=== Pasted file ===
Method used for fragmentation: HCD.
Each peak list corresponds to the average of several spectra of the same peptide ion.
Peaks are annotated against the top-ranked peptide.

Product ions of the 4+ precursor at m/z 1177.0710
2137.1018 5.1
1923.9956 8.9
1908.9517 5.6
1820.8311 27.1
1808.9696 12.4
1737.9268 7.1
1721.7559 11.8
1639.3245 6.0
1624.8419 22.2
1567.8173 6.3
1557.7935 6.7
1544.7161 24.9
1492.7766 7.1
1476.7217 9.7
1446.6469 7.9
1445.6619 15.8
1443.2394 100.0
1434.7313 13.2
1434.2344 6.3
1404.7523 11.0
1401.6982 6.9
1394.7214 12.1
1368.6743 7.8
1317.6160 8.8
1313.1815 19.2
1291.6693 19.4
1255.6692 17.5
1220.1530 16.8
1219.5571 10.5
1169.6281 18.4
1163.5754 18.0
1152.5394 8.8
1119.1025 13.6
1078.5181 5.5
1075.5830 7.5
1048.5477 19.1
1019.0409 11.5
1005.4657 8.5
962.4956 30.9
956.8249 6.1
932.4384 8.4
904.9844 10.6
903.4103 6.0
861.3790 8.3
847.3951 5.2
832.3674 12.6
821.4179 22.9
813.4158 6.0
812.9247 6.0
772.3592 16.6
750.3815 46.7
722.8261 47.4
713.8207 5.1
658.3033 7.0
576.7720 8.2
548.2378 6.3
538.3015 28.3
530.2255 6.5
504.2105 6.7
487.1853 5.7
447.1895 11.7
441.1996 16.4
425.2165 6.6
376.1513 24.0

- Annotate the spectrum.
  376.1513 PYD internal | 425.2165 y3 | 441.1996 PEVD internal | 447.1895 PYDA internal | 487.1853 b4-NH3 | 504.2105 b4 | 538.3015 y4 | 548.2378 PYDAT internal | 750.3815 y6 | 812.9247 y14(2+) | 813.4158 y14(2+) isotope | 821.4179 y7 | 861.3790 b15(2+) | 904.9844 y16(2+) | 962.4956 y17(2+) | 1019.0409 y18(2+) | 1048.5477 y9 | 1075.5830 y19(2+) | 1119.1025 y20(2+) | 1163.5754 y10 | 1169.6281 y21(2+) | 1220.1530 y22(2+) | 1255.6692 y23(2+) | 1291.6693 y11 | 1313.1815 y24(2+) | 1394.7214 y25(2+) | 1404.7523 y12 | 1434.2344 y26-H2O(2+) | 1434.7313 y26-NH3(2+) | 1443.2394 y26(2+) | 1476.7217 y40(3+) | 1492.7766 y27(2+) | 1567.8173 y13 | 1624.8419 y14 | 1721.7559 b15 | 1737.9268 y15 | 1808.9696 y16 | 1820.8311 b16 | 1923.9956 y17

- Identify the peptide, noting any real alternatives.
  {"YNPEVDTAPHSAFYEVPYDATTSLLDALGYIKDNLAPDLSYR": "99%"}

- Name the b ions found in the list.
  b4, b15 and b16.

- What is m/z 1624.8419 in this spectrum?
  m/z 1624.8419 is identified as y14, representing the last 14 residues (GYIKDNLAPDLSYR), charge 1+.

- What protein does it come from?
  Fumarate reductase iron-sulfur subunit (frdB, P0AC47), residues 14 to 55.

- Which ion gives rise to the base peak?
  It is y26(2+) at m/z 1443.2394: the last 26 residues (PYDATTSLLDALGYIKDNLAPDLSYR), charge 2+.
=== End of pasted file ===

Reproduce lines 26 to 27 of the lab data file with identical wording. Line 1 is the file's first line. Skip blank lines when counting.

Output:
1394.7214 12.1
1368.6743 7.8